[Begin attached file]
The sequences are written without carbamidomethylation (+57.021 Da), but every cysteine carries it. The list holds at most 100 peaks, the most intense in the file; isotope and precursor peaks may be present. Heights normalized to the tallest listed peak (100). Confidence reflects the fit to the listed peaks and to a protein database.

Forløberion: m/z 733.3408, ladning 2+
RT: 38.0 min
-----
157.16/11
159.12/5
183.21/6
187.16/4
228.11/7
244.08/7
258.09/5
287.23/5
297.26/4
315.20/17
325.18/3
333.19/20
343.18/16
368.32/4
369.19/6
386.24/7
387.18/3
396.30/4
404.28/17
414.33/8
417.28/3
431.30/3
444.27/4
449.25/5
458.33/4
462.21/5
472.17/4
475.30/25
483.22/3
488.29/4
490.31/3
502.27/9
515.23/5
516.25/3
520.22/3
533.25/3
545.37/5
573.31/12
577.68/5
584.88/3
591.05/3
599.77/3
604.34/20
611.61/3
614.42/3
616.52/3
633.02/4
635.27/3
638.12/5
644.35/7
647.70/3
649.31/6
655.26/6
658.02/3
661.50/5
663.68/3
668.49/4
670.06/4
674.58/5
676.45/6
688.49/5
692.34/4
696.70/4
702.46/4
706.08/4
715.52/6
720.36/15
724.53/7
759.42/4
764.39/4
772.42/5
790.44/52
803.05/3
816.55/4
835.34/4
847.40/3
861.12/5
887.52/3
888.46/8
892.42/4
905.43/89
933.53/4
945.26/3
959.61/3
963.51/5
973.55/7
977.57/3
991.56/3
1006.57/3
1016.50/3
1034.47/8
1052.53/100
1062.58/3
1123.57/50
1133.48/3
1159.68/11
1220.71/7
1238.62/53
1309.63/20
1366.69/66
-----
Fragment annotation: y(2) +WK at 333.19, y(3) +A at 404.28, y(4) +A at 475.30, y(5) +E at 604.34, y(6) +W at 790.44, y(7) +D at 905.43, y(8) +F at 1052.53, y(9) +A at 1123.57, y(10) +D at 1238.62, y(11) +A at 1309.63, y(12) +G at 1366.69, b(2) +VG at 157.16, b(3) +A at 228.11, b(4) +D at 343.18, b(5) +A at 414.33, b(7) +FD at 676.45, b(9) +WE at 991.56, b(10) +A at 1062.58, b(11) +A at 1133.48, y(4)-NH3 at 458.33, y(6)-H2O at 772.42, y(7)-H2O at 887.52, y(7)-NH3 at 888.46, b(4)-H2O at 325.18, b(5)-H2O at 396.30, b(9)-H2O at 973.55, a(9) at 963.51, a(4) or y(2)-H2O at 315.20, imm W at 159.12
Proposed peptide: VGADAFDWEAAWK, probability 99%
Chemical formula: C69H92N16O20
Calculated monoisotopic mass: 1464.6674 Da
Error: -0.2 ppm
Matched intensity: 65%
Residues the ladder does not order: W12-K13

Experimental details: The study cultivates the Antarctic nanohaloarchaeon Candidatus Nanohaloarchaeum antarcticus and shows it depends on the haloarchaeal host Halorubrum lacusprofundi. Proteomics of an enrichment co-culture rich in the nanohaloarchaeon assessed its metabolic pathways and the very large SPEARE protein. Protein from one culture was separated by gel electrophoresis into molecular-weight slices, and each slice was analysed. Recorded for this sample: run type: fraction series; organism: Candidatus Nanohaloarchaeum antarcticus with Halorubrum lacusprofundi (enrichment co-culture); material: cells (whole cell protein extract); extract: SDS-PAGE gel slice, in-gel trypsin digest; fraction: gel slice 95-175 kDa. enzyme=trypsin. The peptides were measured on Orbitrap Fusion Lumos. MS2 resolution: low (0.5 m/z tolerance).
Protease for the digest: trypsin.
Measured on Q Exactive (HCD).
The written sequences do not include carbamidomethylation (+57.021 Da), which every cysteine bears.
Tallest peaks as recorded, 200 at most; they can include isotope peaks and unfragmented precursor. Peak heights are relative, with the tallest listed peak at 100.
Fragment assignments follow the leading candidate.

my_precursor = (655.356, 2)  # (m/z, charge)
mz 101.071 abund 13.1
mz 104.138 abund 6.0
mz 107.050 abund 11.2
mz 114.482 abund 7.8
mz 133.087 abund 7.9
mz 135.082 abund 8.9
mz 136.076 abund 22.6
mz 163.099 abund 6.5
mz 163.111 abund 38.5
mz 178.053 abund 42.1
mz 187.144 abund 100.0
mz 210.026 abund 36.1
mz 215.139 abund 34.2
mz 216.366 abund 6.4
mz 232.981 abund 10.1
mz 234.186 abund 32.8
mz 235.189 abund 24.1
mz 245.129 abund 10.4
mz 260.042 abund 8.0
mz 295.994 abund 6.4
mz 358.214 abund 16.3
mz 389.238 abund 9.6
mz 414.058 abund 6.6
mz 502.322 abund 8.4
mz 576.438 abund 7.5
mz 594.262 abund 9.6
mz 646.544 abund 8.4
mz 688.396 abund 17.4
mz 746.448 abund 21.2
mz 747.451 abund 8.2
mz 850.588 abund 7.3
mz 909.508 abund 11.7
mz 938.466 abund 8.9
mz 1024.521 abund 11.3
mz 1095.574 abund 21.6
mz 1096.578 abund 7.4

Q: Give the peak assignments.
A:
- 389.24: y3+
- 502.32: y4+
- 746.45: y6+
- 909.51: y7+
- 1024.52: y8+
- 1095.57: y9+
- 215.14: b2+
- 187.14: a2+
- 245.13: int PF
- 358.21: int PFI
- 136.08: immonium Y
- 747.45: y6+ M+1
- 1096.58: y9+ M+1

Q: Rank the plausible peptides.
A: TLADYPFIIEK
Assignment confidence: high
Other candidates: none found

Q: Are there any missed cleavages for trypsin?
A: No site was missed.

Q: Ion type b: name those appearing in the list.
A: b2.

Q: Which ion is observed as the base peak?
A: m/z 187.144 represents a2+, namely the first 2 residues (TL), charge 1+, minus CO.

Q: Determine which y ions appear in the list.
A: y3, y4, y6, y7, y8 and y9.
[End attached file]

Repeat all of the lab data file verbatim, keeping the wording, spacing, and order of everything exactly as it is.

The sequences are written without carbamidomethylation (+57.021 Da), but every cysteine carries it. The list holds at most 100 peaks, the most intense in the file; isotope and precursor peaks may be present. Heights normalized to the tallest listed peak (100). Confidence reflects the fit to the listed peaks and to a protein database.

Forløberion: m/z 733.3408, ladning 2+
RT: 38.0 min
-----
157.16/11
159.12/5
183.21/6
187.16/4
228.11/7
244.08/7
258.09/5
287.23/5
297.26/4
315.20/17
325.18/3
333.19/20
343.18/16
368.32/4
369.19/6
386.24/7
387.18/3
396.30/4
404.28/17
414.33/8
417.28/3
431.30/3
444.27/4
449.25/5
458.33/4
462.21/5
472.17/4
475.30/25
483.22/3
488.29/4
490.31/3
502.27/9
515.23/5
516.25/3
520.22/3
533.25/3
545.37/5
573.31/12
577.68/5
584.88/3
591.05/3
599.77/3
604.34/20
611.61/3
614.42/3
616.52/3
633.02/4
635.27/3
638.12/5
644.35/7
647.70/3
649.31/6
655.26/6
658.02/3
661.50/5
663.68/3
668.49/4
670.06/4
674.58/5
676.45/6
688.49/5
692.34/4
696.70/4
702.46/4
706.08/4
715.52/6
720.36/15
724.53/7
759.42/4
764.39/4
772.42/5
790.44/52
803.05/3
816.55/4
835.34/4
847.40/3
861.12/5
887.52/3
888.46/8
892.42/4
905.43/89
933.53/4
945.26/3
959.61/3
963.51/5
973.55/7
977.57/3
991.56/3
1006.57/3
1016.50/3
1034.47/8
1052.53/100
1062.58/3
1123.57/50
1133.48/3
1159.68/11
1220.71/7
1238.62/53
1309.63/20
1366.69/66
-----
Fragment annotation: y(2) +WK at 333.19, y(3) +A at 404.28, y(4) +A at 475.30, y(5) +E at 604.34, y(6) +W at 790.44, y(7) +D at 905.43, y(8) +F at 1052.53, y(9) +A at 1123.57, y(10) +D at 1238.62, y(11) +A at 1309.63, y(12) +G at 1366.69, b(2) +VG at 157.16, b(3) +A at 228.11, b(4) +D at 343.18, b(5) +A at 414.33, b(7) +FD at 676.45, b(9) +WE at 991.56, b(10) +A at 1062.58, b(11) +A at 1133.48, y(4)-NH3 at 458.33, y(6)-H2O at 772.42, y(7)-H2O at 887.52, y(7)-NH3 at 888.46, b(4)-H2O at 325.18, b(5)-H2O at 396.30, b(9)-H2O at 973.55, a(9) at 963.51, a(4) or y(2)-H2O at 315.20, imm W at 159.12
Proposed peptide: VGADAFDWEAAWK, probability 99%
Chemical formula: C69H92N16O20
Calculated monoisotopic mass: 1464.6674 Da
Error: -0.2 ppm
Matched intensity: 65%
Residues the ladder does not order: W12-K13

Experimental details: The study cultivates the Antarctic nanohaloarchaeon Candidatus Nanohaloarchaeum antarcticus and shows it depends on the haloarchaeal host Halorubrum lacusprofundi. Proteomics of an enrichment co-culture rich in the nanohaloarchaeon assessed its metabolic pathways and the very large SPEARE protein. Protein from one culture was separated by gel electrophoresis into molecular-weight slices, and each slice was analysed. Recorded for this sample: run type: fraction series; organism: Candidatus Nanohaloarchaeum antarcticus with Halorubrum lacusprofundi (enrichment co-culture); material: cells (whole cell protein extract); extract: SDS-PAGE gel slice, in-gel trypsin digest; fraction: gel slice 95-175 kDa. enzyme=trypsin. The peptides were measured on Orbitrap Fusion Lumos. MS2 resolution: low (0.5 m/z tolerance).
Protease for the digest: trypsin.
Measured on Q Exactive (HCD).
The written sequences do not include carbamidomethylation (+57.021 Da), which every cysteine bears.
Tallest peaks as recorded, 200 at most; they can include isotope peaks and unfragmented precursor. Peak heights are relative, with the tallest listed peak at 100.
Fragment assignments follow the leading candidate.

my_precursor = (655.356, 2)  # (m/z, charge)
mz 101.071 abund 13.1
mz 104.138 abund 6.0
mz 107.050 abund 11.2
mz 114.482 abund 7.8
mz 133.087 abund 7.9
mz 135.082 abund 8.9
mz 136.076 abund 22.6
mz 163.099 abund 6.5
mz 163.111 abund 38.5
mz 178.053 abund 42.1
mz 187.144 abund 100.0
mz 210.026 abund 36.1
mz 215.139 abund 34.2
mz 216.366 abund 6.4
mz 232.981 abund 10.1
mz 234.186 abund 32.8
mz 235.189 abund 24.1
mz 245.129 abund 10.4
mz 260.042 abund 8.0
mz 295.994 abund 6.4
mz 358.214 abund 16.3
mz 389.238 abund 9.6
mz 414.058 abund 6.6
mz 502.322 abund 8.4
mz 576.438 abund 7.5
mz 594.262 abund 9.6
mz 646.544 abund 8.4
mz 688.396 abund 17.4
mz 746.448 abund 21.2
mz 747.451 abund 8.2
mz 850.588 abund 7.3
mz 909.508 abund 11.7
mz 938.466 abund 8.9
mz 1024.521 abund 11.3
mz 1095.574 abund 21.6
mz 1096.578 abund 7.4

Q: Give the peak assignments.
A:
- 389.24: y3+
- 502.32: y4+
- 746.45: y6+
- 909.51: y7+
- 1024.52: y8+
- 1095.57: y9+
- 215.14: b2+
- 187.14: a2+
- 245.13: int PF
- 358.21: int PFI
- 136.08: immonium Y
- 747.45: y6+ M+1
- 1096.58: y9+ M+1

Q: Rank the plausible peptides.
A: TLADYPFIIEK
Assignment confidence: high
Other candidates: none found

Q: Are there any missed cleavages for trypsin?
A: No site was missed.

Q: Ion type b: name those appearing in the list.
A: b2.

Q: Which ion is observed as the base peak?
A: m/z 187.144 represents a2+, namely the first 2 residues (TL), charge 1+, minus CO.

Q: Determine which y ions appear in the list.
A: y3, y4, y6, y7, y8 and y9.